January 19, 2014
Middle School Gathering closing
All this weekend, you’ve all been getting to know each other and getting to do some really great stuff. I heard about some of the service projects you did yesterday and about some of the really neat people you’ve gotten to talk to. I hope it’s been a wonderful, and maybe eye-opening experience for all of you.
The theme of this weekend has centered around the verse Micah 6:8 and has been about exploring what it means to do justice, to love kindness, and to walk humbly with God. This is really important stuff! And the reason why we focus on it isn’t just that we all want to be nice people — it’s more than that. These are the things that make us who we really are — they’re the things that set us apart as children of God.
Now, Micah, the guy who — as you may have guessed — wrote the book of Micah, belonged to a group of people we call the prophets. Anybody heard about the prophets? You’ve probably learned a little about them in confirmation. Now, we often think about a “prophet” as being someone who predicts the future, but that’s not all they do. Micah himself made some very important prophecies, but even more importantly, Micah’s job was to be open to the Word of God and to share it with God’s people — not just words for the future, but for the present, too. And the people didn’t always want to listen. When Micah wrote the words of our verse, Micah 6:8, he was reminding the people of what God is really asking of them. “God has already told you what is good,” Micah says, “And what else does God ask of you except to do justice and to love kindness and to walk humbly with your God?”
The ancient Israelites had lost sight of what it meant to be God’s people — they made offerings and went to the temple to worship and offer sacrifices, but outside of the temple, they worshipped other gods, and treated each other badly and took advantage of the poor and needy. So Micah went to them to say, “you guys have kind of got this backwards. God isn’t asking you for these big showy sacrifices, or for any kind of material goods. God really just wants you to be kind to each other and to make sure that everyone is treated fairly. *That’s* what this whole ‘people of God’ business is all about.”
Now, Micah wrote this stuff down a LONG time ago — he was actually born over 700 years before Jesus was around — but the ancient Israelites listened to him and took his message seriously, and generation after generation, century after century, God’s people have passed along these words so that we, and everyone who comes along after us, can read them, too.
And the reason we keep reading them is that the world we live in really isn’t all that different from the world of Micah’s time. It’s easy for us to forget that being Christians — being people of God — is about much more than making sure we behave nicely and go to church every Sunday and put something in the offering plate. Those things are important, but what Micah is talking about here — what God is talking about, and what we’ve been taking about all weekend — is so much more. It’s a whole way of life. A way of life that revolves around doing justice, loving kindness, and walking humbly with God. Do, love, walk.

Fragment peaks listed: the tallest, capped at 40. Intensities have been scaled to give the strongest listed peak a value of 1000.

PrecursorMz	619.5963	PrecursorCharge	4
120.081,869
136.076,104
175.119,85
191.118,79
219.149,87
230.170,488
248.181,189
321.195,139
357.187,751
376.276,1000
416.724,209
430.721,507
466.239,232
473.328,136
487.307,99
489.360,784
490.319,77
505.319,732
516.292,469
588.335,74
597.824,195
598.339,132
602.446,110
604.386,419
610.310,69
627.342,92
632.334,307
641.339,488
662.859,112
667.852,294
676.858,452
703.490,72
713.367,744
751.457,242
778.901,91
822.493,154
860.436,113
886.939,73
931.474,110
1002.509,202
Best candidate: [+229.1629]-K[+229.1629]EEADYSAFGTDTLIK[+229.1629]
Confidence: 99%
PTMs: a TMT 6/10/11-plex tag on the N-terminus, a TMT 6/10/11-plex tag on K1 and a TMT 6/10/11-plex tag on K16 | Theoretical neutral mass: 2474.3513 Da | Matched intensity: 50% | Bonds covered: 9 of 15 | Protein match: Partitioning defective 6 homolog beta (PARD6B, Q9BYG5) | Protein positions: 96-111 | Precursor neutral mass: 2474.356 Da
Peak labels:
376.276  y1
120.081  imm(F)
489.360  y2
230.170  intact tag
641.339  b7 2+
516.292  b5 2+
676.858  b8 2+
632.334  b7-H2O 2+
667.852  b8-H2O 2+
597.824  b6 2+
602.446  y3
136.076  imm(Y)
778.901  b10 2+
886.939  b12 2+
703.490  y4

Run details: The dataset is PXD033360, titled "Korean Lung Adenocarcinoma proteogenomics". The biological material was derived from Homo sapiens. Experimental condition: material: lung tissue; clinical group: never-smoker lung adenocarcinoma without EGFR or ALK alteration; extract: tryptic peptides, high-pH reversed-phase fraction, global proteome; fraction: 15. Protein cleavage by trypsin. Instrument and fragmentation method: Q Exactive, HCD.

So this weekend, you’ve all been talking about what this looks like for us, in our own lives. Yesterday morning, you guys shipped out all over Omaha to do justice — you did all kinds of different service projects for all different groups of people. You got to actively help others and maybe you even got to experience life from a little different perspective than what you’re used to. What did you think? What did it feel like? What surprised you about the experience? Think about these things. They’ll help you to grow. The wonderful thing about doing justice this way is that it gives us a chance to get outside ourselves and start understanding the world from someone else’s point of view.
For example, you guys got to talk to Erin and Josh Branchaud, who are serving as YAGM volunteers down in Argentina for a year. They are doing some seriously cool service work down there, but even cooler is the fact that they are getting to immerse themselves in a completely different culture and they’re learning to look at the world from a different angle. They are learning that really doing justice means being in community, in relationship, with people, with the people we seek to serve. And especially with people who are different from us. They have gone where the people are in order to understand the way they live and to work with them to make things better.
And you don’t even have to go that far to find people whose lives are very different from yours. You guys also heard from Mosaic, an organization that works with people with special needs, and also from Matt and Simone Weber at Table Grace Cafe, about ways it’s possible to do justice and serve others right here in Nebraska. These are folks who looked around where they are to find ways that they could serve in their own communities. And they found really creative and wonderful ways to use the gifts and the talents that God has already given them to make the world brighter for someone else. This is something we can all do, no matter where we are.